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Anxiety can take many forms.  If you get panic attacks, phobias, experience obsessive thoughts or worry all of the time, then it is possible that you have an anxiety disorder.  But don’t feel that you are in it alone.  There are many treatments available and one of these is therapy which will help you to control your fears.

Research shows that if you have anxiety, therapy works well.  Whether you are taking medication prescribed by your GP or not, therapy treats the cause, not just the symptoms. Your therapist will work with you to uncover the causes of your anxiety, showing you how to be less fearful and developing ways of coping.  Because no two clients are the same, your therapy will be tailored to suit you and how many sessions you need will depend upon severity and type of disorder.  For example, OCD will be treated differently than someone who has panic attacks.

What types of therapy will be used?

Many types of therapy can be used, either alone or combined.  Here are two of the most popular:

Cognitive Behavioural Therapy (CBT)

This works by examining the way you look at the world and your negative thoughts and how they can trigger anxiety.  The concept is that it is your thoughts and not events that make you feel a certain way. If your perception is changed, so will your feelings and resultant anxiety. Negative thinking needs to be replaced with positive; you need to change the way you think.  You will begin by identifying your negative thoughts, challenging them and then replacing them with realistic and new thoughts.  If you have been thinking in a certain way for all of your life then it can take time to break the habit so you may be asked to practise CBT at home as well as in session.   The more used you get to thinking positively, the more natural it will become.

Exposure Therapy

When certain things make us anxious, it is natural that we want to avoid them.  The trouble is, by repeatedly doing this, your fears are strengthened. This can be overcome by gradually exposing you to the thing that you are fearful of; control will return and you will feel less anxious.  You will begin by totally relaxing, creating a list of the things you are afraid of and then working through the list; the aim is to stay with each worrying situation until panic subsides.  After that, you will be taken back to a state of relaxation and calmness by your therapist, ready to repeat the process again.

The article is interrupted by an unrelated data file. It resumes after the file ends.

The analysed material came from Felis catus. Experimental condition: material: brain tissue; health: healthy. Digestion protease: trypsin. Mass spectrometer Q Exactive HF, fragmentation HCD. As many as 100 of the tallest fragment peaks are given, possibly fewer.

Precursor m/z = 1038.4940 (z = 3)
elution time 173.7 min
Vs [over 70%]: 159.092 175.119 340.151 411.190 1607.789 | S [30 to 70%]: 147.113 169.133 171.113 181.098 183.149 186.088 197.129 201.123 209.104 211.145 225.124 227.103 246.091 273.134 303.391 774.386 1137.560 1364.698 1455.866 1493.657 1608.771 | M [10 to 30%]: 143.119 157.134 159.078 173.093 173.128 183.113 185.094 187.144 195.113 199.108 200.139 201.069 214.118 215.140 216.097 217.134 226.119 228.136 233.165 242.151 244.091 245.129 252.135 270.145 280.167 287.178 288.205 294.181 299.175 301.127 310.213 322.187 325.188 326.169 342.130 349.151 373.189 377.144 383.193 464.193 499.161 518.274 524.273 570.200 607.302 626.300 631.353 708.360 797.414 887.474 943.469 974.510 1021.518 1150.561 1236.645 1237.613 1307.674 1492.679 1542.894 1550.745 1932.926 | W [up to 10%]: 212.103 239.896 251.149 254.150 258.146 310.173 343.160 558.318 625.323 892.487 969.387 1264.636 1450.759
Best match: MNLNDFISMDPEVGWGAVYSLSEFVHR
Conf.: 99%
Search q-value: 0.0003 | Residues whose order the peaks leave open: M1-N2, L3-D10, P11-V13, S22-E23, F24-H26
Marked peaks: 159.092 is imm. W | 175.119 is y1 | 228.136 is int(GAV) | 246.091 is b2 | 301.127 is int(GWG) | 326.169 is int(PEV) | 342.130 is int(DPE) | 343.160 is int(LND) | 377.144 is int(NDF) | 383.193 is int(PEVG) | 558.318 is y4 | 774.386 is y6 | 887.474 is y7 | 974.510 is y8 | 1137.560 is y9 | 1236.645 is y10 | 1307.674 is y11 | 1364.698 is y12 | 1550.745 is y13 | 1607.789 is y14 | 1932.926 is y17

Is there a quick fix for anxiety?

Whilst there is no quick fix, you should not feel overwhelmed by your anxiety. Help is available and with time and patience, you can overcome it.  It may be hard at times and sometimes you may feel that progress is slow but by working with a therapist that you feel comfortable with and following their advice, you will win through.  The more you learn about anxiety and why your body and mind work in a certain way, the more powerful your therapy will become.  Knowledge is power and once you understand the problem, recovery is on the cards.  Your counsellor will also encourage you to work at your relationships with others because the more alone you are, the more your anxiety will feed on your feelings.  Even if you find it hard, try to keep in touch with friends or join support groups.  You are already sharing your thoughts and feelings with your therapist so try and do it with others close to you too.

Finding the right therapist

The better your relationship with your therapist, the more powerful the work between you will be.  If you are worried that you will not find the right therapist to help with your anxiety or simply do not have the time or resources to locate one, we can help. All you have to do is fill out the form on our website with your preferences and we will provide you with a list.  You can then run through the choices and get in touch with a suitable therapist that will work with you to overcome your anxiety problems. 

 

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